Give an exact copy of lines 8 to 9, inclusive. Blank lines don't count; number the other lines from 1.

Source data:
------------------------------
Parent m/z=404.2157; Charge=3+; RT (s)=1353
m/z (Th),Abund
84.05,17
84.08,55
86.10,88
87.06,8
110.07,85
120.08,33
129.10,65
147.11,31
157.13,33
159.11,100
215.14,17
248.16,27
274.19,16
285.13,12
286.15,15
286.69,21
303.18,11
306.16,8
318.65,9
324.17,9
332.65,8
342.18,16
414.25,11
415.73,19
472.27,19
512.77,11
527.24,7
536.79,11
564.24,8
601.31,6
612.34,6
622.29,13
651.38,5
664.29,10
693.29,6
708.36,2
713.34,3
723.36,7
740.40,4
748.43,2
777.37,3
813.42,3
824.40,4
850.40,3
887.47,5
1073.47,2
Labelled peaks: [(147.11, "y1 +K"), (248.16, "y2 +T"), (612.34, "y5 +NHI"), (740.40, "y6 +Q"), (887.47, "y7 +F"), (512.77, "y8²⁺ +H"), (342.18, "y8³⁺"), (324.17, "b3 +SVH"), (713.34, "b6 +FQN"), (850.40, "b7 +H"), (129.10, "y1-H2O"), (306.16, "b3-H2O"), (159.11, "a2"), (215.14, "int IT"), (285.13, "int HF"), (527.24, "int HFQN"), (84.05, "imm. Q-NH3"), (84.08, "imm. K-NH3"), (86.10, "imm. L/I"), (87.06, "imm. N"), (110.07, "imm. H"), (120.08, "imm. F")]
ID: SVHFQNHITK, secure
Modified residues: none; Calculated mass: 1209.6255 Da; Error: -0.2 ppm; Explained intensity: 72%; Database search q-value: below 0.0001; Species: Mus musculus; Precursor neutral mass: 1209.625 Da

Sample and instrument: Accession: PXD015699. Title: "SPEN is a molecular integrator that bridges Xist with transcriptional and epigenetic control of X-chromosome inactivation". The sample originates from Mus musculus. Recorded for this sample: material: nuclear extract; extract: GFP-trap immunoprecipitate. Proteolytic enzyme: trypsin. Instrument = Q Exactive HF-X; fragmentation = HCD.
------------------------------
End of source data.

120.08,33
129.10,65